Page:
Since 1977, federal law requires coal operators to pay a fee on each ton of coal into the Abandoned Mine Reclamation Fund. Annually, half of the funds were to be returned to the state from which they were collected to be used for such purposes as mine reclamation and restoration of land and water resources affected by coal mining. In 2012, a provision was added to a transportation bill to limit funds paid to each state to $15 million annually, shorting states like Wyoming by hundreds of millions of dollars.   

The House of Representatives voted 359 to 65 and the Senate voted 83 to 16 to approve the Fixing America’s Surface Transportation (FAST) Act, the bill that includes the AML provision.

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EAJA Transparency Bill Unanimously Passes U.S. House

2015/12/01

Yesterday the U.S. House approved by voice vote the Open Book on Equal Access to Justice Act (H.R. 3279), a bipartisan bill introduced by U.S. Representatives Doug Collins (R-GA) and cosponsored by Reps. Cynthia Lummis (R-WY) and Steve Cohen (D-TN).  The bill reinstates requirements that federal agencies track and report the attorney fees they award under the Equal Access to Justice Act. 

“The Equal Access to Justice Act was a good idea when it passed Congress more than three decades ago as a way to help citizens and small businesses who find themselves in a ‘David and Goliath’ situation in court against federal government,” said Rep. Lummis.  “It remains a good idea today so long as it is operating as Congress intended.  Requiring agencies to keep track of what they pay attorneys will help Congress determine if EAJA is working well or not.  I am proud to have partnered with Rep. Collins and Rep. Cohen in this bipartisan effort, and I am very pleased to see this bill pass the House.”

The Equal Access to Justice Act (EAJA) was passed by Congress in 1980 and over the years has been a cost recovery resource for veterans, Social Security beneficiaries, and small businesses who find themselves in litigation against the federal government.  For the last two decades, however, the program has operated in the dark.  Although Congress originally included a requirement that agencies and the Department of Justice issue annual reports on the amount of money paid out under the law, Congress ended those tracking and reporting requirements in 1995.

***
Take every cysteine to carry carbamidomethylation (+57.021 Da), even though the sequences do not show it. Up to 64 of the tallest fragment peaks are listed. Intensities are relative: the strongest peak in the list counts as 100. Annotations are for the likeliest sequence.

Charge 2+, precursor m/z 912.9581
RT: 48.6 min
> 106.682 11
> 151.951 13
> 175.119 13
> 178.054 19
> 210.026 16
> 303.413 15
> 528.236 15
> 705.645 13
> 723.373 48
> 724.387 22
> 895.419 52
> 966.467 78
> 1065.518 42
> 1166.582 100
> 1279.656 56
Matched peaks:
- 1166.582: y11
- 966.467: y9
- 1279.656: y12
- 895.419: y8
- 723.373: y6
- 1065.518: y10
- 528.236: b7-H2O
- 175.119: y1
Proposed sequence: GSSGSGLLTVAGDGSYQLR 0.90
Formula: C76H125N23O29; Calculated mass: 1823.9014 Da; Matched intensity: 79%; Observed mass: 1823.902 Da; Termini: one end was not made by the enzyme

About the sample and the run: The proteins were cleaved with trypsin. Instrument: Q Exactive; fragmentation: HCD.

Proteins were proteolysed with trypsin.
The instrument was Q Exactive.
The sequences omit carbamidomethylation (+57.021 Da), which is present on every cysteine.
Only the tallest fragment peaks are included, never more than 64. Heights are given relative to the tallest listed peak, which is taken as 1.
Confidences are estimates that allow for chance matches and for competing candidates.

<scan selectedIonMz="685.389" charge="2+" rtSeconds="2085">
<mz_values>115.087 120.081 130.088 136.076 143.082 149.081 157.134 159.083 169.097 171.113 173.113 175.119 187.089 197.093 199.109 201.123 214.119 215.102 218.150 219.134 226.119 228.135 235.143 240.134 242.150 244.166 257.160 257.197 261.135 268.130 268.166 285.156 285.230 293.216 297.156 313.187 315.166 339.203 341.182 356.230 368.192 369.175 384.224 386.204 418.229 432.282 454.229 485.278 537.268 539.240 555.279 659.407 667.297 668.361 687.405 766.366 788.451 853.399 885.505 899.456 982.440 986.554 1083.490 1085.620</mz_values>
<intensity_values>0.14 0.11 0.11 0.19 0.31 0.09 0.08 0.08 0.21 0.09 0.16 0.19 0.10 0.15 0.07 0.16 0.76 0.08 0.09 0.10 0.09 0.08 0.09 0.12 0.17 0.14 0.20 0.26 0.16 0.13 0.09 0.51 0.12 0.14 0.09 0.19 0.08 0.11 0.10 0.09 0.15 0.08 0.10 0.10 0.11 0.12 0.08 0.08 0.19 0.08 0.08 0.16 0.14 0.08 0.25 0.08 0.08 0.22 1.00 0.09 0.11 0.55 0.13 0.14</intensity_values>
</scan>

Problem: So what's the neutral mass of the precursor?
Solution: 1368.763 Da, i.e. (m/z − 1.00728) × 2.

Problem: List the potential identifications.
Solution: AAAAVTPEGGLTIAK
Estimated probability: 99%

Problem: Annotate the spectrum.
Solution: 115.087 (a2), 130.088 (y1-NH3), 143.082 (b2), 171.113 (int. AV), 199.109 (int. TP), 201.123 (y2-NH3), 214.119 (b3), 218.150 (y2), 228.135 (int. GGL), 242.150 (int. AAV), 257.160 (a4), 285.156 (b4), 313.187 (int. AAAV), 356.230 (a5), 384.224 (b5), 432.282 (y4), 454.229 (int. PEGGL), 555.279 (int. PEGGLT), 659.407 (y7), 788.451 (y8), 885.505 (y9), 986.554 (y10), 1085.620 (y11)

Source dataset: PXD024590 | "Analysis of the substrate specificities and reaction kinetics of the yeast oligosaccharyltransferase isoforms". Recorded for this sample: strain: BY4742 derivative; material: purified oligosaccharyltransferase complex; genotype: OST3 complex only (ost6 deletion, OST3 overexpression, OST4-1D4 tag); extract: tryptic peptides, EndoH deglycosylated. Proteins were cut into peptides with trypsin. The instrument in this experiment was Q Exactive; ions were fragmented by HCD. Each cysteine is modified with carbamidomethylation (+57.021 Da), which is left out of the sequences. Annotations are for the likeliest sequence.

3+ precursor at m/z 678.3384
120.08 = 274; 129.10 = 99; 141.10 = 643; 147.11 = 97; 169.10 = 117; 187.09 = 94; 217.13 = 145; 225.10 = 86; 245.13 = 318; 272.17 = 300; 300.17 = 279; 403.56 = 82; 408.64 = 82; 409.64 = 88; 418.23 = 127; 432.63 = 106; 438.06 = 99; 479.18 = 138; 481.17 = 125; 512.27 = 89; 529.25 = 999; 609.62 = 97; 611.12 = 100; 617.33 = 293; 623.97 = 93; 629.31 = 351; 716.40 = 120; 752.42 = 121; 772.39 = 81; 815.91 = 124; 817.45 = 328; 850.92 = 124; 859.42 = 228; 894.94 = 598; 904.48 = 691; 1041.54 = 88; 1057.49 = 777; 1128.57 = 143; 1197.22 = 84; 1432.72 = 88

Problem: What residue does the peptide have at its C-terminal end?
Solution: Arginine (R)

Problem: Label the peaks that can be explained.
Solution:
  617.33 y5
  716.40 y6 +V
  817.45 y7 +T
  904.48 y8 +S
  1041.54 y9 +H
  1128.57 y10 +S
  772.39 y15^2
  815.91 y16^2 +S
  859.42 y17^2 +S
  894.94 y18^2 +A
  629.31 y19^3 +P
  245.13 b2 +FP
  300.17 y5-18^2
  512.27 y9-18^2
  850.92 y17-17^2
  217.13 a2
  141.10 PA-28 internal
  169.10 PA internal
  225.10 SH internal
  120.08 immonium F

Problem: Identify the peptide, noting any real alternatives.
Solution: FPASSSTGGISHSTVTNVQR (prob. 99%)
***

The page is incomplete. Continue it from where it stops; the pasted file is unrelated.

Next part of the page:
H.R. 3279 requires the Administrative Conference of the United States (ACUS) to track and report payments made by the federal government under EAJA in order to increase transparency and inform Congress of the impact and effectiveness of the law. The bill requires ACUS to submit an annual report to Congress and establish an online searchable database available to the public.  This will allow the public to access information on the amount of attorneys’ fees being paid under EAJA, to whom the taxpayers’ money is being paid, and from which agencies.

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Contact Information

113 Cannon HOB
Washington, DC 20515
Phone 202-225-2311
Fax 202-225-3057
lummis.house.gov

Cynthia Lummis (pronounced “Luh-miss”) was elected to represent the people of Wyoming in the U.S. House of Representatives in 2008.  She was raised on her family ranch in Laramie County and graduated from the University of Wyoming with bachelor degrees in Animal Science and Biology. In 1979, Cynthia became the youngest woman ever elected to the Wyoming Legislature. She returned to the University of Wyoming for a law degree, which she received in 1985.

 

Cynthia then clerked at the Wyoming Supreme Court, practiced law in Cheyenne, and served a total of fourteen years in the Wyoming House and Senate, concentrating on natural resource and taxation issues. She completed her legislative service in 1994 and then chaired Governor-elect Jim Geringer’s transition team. She continued to work in the Governor’s office for two more years, primarily on natural resource issues. Cynthia also served as the interim Director of the Office of State Lands and Investments.

Cynthia was elected Wyoming State Treasurer in 1998. In eight years (two terms) as Wyoming State Treasurer, she converted Wyoming’s primarily fixed income investment portfolio of $3.5 billion to a fully diversified portfolio of equities, real estate and fixed income investments, public and private, domestic and international, totaling $8.5 billion. Her term of office as State Treasurer ended in January 2007.

 

Cynthia continues to be involved in the daily operations of the Lummis family ranch. She and her husband, Al Wiederspahn, a former Wyoming legislator and Cheyenne attorney, have one daughter, Annaliese.

As the sole House Representative for the state of Wyoming, Cynthia is a staunch advocate for fiscal responsibility, limiting the size and scope of the federal government and developing our nation’s domestic energy capabilities. Cynthia is a member of the House Natural Resources, Oversight and Government Reform and Science, Space and Technology Committees.